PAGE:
It won’t come as a big surprise if I tell you that communication can fix so many problems that we have in our lives (especially in terms of human resources). Whether these issues are personal or at work, solid communication can make all the difference. In a work environment, there are a great deal of different personalities: loud, quiet, funny, shy, demanding, sweet, and maybe even scary. With a range like that of personalities, it can be difficult to navigate how to effectively communicate with your co-workers and employees.

Communication puts an emphasis on working together and collaborating. Without this collaboration, Society for Human Resources Management Writer Rita Barreto Craig states, “Even if you have the best services or products in the world, if you don’t have the right people to make it, sell it or to help with running the organization, those services and products will be far less valuable.” She adds that by creating a collaborative and communicative environment, you are adding value to your product, company, and brand.

Craig writes that by having a successful line of communication within your company and culture, you can improve on the following:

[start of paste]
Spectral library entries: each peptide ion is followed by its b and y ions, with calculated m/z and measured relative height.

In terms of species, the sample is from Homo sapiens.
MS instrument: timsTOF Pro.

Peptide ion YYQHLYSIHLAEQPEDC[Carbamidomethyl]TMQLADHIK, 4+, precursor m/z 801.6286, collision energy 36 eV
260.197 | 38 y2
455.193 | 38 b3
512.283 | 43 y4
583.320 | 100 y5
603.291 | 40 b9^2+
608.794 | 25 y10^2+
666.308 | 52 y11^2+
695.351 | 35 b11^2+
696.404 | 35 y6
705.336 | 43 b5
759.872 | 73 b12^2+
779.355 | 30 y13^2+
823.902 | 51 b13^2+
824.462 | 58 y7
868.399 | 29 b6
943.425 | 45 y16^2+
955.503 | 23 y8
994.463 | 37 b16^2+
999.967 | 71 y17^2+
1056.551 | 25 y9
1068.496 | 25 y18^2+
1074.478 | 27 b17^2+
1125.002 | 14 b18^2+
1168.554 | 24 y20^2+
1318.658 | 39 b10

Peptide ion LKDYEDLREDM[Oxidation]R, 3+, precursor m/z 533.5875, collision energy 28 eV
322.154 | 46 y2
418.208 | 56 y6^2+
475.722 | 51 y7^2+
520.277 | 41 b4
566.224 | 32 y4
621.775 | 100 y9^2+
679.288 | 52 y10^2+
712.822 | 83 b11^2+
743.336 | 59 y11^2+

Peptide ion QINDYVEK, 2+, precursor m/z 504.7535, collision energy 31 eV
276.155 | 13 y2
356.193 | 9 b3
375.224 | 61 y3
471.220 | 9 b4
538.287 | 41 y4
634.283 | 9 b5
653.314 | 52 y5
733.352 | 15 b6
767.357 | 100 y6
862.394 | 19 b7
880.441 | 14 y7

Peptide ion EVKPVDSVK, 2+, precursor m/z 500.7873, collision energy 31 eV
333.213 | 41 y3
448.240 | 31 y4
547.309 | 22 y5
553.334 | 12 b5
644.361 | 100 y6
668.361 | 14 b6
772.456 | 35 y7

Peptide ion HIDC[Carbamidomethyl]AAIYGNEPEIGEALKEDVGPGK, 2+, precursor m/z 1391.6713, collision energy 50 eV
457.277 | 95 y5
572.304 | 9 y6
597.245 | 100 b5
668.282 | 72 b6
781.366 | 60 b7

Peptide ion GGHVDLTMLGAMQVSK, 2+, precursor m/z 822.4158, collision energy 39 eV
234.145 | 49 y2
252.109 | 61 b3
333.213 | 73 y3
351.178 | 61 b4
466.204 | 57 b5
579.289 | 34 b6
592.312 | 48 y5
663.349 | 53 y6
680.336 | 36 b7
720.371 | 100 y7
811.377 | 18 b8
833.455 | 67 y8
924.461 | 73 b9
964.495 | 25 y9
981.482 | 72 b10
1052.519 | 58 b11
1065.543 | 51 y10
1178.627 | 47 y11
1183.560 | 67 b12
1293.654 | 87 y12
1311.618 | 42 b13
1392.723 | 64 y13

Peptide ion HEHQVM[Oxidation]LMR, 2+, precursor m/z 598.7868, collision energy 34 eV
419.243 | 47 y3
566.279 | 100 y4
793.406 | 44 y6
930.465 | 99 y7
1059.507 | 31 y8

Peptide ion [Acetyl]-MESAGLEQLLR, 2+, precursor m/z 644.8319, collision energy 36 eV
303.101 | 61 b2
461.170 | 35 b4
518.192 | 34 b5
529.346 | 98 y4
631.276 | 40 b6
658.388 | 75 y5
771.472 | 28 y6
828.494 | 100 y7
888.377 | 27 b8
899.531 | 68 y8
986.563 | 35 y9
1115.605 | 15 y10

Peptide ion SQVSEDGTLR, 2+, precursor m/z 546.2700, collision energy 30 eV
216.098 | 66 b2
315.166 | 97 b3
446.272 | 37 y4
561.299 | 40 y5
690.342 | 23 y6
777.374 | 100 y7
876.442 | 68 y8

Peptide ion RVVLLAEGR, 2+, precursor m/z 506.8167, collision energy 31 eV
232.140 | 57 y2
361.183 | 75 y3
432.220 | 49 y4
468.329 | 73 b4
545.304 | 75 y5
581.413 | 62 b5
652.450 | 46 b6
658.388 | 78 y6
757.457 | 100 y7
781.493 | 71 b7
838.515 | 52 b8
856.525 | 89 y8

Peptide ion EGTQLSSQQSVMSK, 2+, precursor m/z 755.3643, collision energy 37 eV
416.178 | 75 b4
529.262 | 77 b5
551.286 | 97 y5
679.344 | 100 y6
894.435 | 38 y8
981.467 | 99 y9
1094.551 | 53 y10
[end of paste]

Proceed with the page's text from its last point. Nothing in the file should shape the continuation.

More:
• Connecting aligns goals
  • Training confirms expectations
  • Strategies uphold progress
  • Collaboration supports relationships
  • Encouragements sustains passion
  • Communication improves understanding
  • Support accelerates profitability

While we all want to improve our company culture and communication abilities, it’s important to learn how your co-workers and employees best communicate and understand. What might work for some might not work for others or maybe you need to work on your communication skills as a leader.

Sometimes, personality tests help in knowing how someone best processes information and communicates it. It’s likely you have taken one before, and it told you how you best communicate. Consider asking your co-workers and employees if they have or if they would be interested in doing so.  It’s a easy and simple way to understand others better and ultimately, help your company, product, and culture.

Communication stems from not only verbally, but also in body language. Forbes Staff Writer Susan Adams interviewed business Author Karen Friedman on best communication practices in the office. Adams writes that Friedman asserted, ““It’s not just your words that convey a message…It’s all of you.” If you slouch, jam your hands into your pockets, shuffle your feet and avoid eye contact, people will get the impression you don’t want to communicate with them. Pry your eyes and thumbs away from your electronic devices, she admonishes.”

There are a great deal of resources for companies or individuals struggling with communication in the office. When it comes to these kinds of issues, the solution might be a quick fix or it might take some work, but the results will be worth it.